Increasingly, green building project teams have attempted to incorporate biophilic design into their projects, but often their efforts amount to adding trees and plants or water features to their buildings.
I believe this is because nothing in their training or backgrounds has prepared them for this exercise, and their experience with green building rating systems has trained them to fulfill the minimum requirements of a checklist without thinking past that step. True biophilic design goes much further and deeper, drawing on the intrinsic psychology that is mapped in our brains calling for us to be connected deeply to the natural world. Embedded within the Living Building Challenge program since the beginning, we are starting to see biophilic design explorations of a new rigor.
Although the frameworks developed by [Stephen] Kellert and others are helpful, there is no easy checklist to bring biophilic design into mainstream design practice; the principles do not translate easily into code language. This is because biophilic design is a philosophy that requires a shift in thinking. Though its benefits can be quantified, biophilic design draws as much from intuition and emotion as it does knowledge and formal training. It requires each individual to tap into the instinct that guides them to pay more for a home with a view of a park, the mountains or a lake, or to live on a street lined with trees.
How can we encourage this shift in thinking, one that inspires and instructs creators of buildings to think systematically, and to use biophilic design as the design driver instead of applying it as an afterthought?
The long-view answer is that such a shift starts early, with children, at home and in schools, with parents and teachers who help foster the bonds between children and the natural world by encouraging exploration, play, and wonder. Simply spending time in natural landscapes and with plants and animals nurtures the relationship. And the good news is that, in some places, efforts to increase ecological literacy among the younger generation is rising. But what about aspiring architects and designers, and those who are already practicing?
First, those of us in the position to mentor young design professionals must change our approach. We must train architects and designers to think and act systematically and design holistically, and we must help them develop inspirational tools to communicate to building owners and developers the profound and positive impacts of biophilic design on building occupants. Some models and resources already exist. Organizations such as Terrapin Bright Green provide services intended to help restore the connections between people and the environment; for example, biophilic design workshops and charrettes lead design teams through creative thinking sessions, during which participants explore specific biophilic design strategies for improving health and wellness.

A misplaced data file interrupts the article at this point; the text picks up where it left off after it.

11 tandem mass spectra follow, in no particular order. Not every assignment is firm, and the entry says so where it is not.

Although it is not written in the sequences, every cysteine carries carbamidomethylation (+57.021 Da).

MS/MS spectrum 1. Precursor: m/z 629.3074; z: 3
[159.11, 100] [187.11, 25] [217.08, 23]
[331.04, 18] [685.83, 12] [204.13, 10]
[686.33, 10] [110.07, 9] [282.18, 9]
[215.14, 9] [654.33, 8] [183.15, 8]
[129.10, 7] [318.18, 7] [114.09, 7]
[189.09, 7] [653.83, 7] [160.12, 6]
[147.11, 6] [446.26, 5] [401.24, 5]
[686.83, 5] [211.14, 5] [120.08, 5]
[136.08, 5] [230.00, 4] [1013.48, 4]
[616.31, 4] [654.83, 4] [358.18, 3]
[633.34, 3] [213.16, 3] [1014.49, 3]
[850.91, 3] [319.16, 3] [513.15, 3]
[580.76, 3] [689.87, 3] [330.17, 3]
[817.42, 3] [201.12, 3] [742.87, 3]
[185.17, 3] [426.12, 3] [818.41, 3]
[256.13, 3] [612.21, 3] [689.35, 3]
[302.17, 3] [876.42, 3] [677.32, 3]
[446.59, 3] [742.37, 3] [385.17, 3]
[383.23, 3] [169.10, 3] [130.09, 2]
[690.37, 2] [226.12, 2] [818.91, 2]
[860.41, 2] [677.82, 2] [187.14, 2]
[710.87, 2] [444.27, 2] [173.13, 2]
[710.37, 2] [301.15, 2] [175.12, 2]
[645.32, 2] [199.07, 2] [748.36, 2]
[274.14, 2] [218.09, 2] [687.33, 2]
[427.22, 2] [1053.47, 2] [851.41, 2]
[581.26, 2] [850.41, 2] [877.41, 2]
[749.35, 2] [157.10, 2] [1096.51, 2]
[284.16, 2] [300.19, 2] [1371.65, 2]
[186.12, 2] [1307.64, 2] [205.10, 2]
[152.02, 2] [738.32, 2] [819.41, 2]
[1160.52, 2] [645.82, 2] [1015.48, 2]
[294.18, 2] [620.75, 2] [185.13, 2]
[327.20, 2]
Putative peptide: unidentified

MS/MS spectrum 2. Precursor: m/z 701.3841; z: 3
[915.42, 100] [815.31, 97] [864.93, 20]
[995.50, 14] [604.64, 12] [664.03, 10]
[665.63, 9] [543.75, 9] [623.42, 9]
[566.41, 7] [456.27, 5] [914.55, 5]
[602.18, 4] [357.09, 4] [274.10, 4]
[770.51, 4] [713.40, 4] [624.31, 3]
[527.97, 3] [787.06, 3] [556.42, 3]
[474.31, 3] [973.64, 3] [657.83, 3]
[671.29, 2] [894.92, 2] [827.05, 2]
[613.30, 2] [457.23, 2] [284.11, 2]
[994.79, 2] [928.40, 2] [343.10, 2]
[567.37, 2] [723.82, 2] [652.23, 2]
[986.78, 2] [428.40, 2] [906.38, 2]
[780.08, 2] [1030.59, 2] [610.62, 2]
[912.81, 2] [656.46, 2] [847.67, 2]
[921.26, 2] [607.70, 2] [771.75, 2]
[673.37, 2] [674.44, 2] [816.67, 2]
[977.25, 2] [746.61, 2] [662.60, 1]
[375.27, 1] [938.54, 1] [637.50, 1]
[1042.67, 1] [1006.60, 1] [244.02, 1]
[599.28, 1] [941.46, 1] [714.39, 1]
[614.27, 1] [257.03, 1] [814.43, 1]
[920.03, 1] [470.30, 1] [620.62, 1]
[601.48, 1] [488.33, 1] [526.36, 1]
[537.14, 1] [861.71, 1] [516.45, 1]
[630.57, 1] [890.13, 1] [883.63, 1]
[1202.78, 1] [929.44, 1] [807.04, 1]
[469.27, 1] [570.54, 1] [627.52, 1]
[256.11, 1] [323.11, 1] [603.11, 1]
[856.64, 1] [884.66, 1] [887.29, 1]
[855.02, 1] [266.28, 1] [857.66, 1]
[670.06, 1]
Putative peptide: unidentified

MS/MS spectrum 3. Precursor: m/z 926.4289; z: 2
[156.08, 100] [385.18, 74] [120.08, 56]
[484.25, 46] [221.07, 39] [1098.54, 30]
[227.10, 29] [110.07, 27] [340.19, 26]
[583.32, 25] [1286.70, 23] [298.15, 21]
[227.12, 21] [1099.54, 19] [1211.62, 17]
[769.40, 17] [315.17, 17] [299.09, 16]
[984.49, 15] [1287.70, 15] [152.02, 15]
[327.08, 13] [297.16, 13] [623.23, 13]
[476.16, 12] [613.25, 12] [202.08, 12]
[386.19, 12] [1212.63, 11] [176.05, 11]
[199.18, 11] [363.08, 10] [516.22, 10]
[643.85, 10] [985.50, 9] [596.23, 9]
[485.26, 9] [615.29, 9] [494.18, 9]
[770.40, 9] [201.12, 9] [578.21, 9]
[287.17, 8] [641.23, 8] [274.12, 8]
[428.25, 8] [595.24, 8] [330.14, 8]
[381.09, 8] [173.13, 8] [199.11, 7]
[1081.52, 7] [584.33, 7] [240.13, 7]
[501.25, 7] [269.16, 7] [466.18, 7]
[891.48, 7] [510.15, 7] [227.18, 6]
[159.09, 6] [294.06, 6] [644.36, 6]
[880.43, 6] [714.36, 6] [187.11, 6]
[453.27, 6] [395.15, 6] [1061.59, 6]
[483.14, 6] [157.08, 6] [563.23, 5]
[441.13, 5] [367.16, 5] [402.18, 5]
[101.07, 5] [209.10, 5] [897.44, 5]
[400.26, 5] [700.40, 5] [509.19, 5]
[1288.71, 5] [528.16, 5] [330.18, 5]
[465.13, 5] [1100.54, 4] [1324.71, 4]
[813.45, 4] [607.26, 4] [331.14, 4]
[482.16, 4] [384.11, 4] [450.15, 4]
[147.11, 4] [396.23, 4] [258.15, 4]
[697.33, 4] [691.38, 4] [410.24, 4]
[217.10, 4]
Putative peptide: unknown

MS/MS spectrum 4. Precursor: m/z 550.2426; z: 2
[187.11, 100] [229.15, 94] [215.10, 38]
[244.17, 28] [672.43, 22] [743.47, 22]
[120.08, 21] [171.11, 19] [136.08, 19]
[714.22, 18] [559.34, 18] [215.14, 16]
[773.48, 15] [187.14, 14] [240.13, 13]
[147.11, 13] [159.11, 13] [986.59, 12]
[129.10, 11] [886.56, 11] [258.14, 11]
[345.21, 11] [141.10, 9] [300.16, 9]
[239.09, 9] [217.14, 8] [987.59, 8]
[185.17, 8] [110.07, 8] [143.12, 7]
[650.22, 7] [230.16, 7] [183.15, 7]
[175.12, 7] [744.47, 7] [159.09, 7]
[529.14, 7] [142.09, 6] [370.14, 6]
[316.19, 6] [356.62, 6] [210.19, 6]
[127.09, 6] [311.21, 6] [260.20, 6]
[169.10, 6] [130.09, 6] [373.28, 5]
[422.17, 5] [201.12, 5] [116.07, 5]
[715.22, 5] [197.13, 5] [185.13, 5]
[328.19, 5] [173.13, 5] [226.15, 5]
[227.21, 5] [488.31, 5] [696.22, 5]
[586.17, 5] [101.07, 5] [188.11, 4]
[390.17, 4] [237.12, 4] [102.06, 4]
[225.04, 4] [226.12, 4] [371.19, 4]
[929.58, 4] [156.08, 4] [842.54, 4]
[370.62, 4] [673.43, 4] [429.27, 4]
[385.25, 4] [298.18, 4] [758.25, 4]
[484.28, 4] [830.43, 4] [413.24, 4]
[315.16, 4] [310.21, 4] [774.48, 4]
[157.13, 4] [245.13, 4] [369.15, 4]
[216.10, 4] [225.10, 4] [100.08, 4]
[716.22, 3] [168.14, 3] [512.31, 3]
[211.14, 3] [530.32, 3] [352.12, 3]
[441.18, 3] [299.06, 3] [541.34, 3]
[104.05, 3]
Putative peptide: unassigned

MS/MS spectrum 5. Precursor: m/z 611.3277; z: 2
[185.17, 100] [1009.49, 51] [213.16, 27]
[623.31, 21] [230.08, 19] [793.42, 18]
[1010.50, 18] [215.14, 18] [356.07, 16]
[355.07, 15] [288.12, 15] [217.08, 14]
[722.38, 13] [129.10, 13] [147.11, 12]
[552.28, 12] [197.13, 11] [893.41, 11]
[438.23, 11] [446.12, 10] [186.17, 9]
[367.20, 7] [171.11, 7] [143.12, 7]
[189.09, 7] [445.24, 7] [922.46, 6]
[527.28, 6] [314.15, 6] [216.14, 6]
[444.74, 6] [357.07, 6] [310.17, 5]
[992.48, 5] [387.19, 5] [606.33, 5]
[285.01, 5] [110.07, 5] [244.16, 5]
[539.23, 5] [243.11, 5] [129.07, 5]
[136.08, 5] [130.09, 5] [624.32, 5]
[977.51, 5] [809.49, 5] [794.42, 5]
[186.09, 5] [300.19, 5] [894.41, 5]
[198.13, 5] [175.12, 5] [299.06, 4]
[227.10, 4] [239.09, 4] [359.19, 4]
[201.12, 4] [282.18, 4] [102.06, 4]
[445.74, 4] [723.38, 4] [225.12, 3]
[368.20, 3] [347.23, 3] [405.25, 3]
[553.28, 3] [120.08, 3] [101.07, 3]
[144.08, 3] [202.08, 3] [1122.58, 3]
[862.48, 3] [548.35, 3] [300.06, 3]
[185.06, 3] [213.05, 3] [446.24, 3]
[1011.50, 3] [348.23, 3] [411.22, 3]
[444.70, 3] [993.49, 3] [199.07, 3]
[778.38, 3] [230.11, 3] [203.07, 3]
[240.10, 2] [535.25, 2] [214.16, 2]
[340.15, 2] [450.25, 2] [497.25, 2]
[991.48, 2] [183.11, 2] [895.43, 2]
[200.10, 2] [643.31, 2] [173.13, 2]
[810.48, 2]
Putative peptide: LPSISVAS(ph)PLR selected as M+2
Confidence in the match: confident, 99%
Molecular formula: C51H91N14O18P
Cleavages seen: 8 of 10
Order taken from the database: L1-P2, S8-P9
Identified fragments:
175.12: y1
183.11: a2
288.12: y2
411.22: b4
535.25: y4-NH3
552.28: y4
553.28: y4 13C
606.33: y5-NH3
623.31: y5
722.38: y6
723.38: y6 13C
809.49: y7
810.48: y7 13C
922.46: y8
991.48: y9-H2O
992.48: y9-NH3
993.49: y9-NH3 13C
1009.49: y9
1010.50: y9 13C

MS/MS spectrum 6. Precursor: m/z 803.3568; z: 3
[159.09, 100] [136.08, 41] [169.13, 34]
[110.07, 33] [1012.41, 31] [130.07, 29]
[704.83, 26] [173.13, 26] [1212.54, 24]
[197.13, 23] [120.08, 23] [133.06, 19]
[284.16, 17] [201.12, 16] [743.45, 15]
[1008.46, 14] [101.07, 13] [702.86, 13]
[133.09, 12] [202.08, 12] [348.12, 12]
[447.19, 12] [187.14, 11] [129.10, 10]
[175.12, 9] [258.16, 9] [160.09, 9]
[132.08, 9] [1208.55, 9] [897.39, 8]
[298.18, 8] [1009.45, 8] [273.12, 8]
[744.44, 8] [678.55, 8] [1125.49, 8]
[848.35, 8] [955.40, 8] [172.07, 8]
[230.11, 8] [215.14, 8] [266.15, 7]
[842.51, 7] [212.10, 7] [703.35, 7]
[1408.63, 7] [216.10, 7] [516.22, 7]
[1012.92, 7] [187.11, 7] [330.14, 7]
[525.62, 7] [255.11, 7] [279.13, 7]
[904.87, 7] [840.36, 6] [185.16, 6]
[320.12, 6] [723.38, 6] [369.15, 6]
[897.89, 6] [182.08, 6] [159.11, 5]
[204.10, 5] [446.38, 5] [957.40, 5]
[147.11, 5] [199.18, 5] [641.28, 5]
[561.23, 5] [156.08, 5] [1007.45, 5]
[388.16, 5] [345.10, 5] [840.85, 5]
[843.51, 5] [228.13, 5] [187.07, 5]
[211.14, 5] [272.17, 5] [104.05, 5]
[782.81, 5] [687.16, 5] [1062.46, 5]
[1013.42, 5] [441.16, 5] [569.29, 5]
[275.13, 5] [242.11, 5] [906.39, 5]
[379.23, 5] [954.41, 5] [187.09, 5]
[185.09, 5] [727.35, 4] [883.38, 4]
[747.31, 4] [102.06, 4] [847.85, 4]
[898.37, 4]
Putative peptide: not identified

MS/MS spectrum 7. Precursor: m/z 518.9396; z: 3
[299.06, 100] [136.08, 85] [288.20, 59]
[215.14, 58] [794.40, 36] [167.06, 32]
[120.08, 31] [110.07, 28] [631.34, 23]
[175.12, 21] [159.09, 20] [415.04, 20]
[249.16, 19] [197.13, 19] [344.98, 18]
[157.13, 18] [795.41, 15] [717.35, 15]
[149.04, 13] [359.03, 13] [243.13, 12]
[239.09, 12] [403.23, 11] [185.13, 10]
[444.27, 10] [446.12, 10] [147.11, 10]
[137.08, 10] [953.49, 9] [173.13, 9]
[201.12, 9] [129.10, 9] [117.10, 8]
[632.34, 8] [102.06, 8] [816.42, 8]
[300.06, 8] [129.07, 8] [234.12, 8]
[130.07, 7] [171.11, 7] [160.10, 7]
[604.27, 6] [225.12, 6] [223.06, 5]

We at the International Living Future Institute believe that such a collaborative approach is key to propelling these ideas forward; consequently, we have invited leading experts in biophilic design to help launch the Biophilic Design Initiative, which aims to achieve broad adoption of Biophilic Design among the design community, building owners, and cities. Through this initiative, we are creating a repository for ideas, research, and collaborative opportunities. We will connect project teams with biophilic design practitioners and resources, and we will connect design practitioners with research scientists, all while compiling a research databank.
Equally important for accelerating this shift, we need built examples— projects that demonstrate how biophilic design, when used as the design driver, can positively transform both the design process and the resulting building environment for occupants. We need built examples that intentionally draw from our instinctual connection to nature. We need built examples that demonstrate the positive impacts of biophilic design on energy performance, comfort, health, and productivity.
Fortunately, with each passing year, we have more such projects. I was motivated to write this book to disseminate these examples to as many practitioners as possible, not only to showcase the results but to illuminate the process. The [14 case studies in the book] vary in scope, climate zone, setting, and other particularities. Each draws on the specific city of place—its climate, ecology, culture, and landscape—to create rich, nurturing built environments that support occupants’ health and feed their yearning for connection. These buildings are a starting
point on the pathway to creating truly biophilic buildings, and they provide us with clear examples, methodologies, and lessons learned.
For each case study, I use Stephen Kellert’s framework of Biophilic Design Elements and Attributes to elucidate the project‘s biophilic design achievements. I believe that Kellert’s list, created in collaboration with Judith Heerwagen and others, is the most thorough framework we have, and working with it can help building professionals embrace a new design philosophy. As we approach our drawing boards, this framework provides a place to start thinking about how to create places where people and nature can thrive together. This is a new way of thinking for most architects, designers and owners and developers of buildings, but embracing this approach is completely mandatory if the human species is to survive, and what is more thrive, on this planet.
This column was excerpted from the new book, Creating Biophilic Buildings, by Amanda Sturgeon as another in our Building Thought Leader series. Sturgeon, an American Institute of Architects fellow with roots in Great Britain and Australia, has served as CEO of the International Living Future Institute since 2015. The photo at the top of the page Te Kura Whare was provided with permission from Ecotone Published.